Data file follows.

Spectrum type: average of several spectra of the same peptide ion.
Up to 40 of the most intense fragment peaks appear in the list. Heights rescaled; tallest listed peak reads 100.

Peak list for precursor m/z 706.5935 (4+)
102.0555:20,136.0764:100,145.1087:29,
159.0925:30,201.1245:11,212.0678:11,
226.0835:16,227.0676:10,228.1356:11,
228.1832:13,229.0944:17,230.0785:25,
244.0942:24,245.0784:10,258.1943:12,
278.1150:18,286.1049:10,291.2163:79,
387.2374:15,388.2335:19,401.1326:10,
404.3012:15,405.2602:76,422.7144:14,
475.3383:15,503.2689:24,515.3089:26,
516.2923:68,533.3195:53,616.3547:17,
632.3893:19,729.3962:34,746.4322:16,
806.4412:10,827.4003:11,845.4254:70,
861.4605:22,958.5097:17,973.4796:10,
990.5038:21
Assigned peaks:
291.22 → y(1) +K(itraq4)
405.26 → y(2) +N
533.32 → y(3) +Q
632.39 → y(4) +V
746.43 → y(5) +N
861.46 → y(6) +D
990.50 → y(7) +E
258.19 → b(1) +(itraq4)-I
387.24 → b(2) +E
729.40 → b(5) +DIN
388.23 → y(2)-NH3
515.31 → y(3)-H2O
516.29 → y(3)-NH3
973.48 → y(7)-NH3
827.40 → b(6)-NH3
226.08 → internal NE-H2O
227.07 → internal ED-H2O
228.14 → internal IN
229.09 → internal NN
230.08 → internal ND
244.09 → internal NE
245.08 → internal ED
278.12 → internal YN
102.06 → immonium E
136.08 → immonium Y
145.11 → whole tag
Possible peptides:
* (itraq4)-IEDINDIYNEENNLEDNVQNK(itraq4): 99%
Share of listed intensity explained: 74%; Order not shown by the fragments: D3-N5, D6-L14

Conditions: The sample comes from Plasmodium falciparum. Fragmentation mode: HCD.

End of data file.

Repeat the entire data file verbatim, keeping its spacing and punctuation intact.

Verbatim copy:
Spectrum type: average of several spectra of the same peptide ion.
Up to 40 of the most intense fragment peaks appear in the list. Heights rescaled; tallest listed peak reads 100.

Peak list for precursor m/z 706.5935 (4+)
102.0555:20,136.0764:100,145.1087:29,
159.0925:30,201.1245:11,212.0678:11,
226.0835:16,227.0676:10,228.1356:11,
228.1832:13,229.0944:17,230.0785:25,
244.0942:24,245.0784:10,258.1943:12,
278.1150:18,286.1049:10,291.2163:79,
387.2374:15,388.2335:19,401.1326:10,
404.3012:15,405.2602:76,422.7144:14,
475.3383:15,503.2689:24,515.3089:26,
516.2923:68,533.3195:53,616.3547:17,
632.3893:19,729.3962:34,746.4322:16,
806.4412:10,827.4003:11,845.4254:70,
861.4605:22,958.5097:17,973.4796:10,
990.5038:21
Assigned peaks:
291.22 → y(1) +K(itraq4)
405.26 → y(2) +N
533.32 → y(3) +Q
632.39 → y(4) +V
746.43 → y(5) +N
861.46 → y(6) +D
990.50 → y(7) +E
258.19 → b(1) +(itraq4)-I
387.24 → b(2) +E
729.40 → b(5) +DIN
388.23 → y(2)-NH3
515.31 → y(3)-H2O
516.29 → y(3)-NH3
973.48 → y(7)-NH3
827.40 → b(6)-NH3
226.08 → internal NE-H2O
227.07 → internal ED-H2O
228.14 → internal IN
229.09 → internal NN
230.08 → internal ND
244.09 → internal NE
245.08 → internal ED
278.12 → internal YN
102.06 → immonium E
136.08 → immonium Y
145.11 → whole tag
Possible peptides:
* (itraq4)-IEDINDIYNEENNLEDNVQNK(itraq4): 99%
Share of listed intensity explained: 74%; Order not shown by the fragments: D3-N5, D6-L14

Conditions: The sample comes from Plasmodium falciparum. Fragmentation mode: HCD.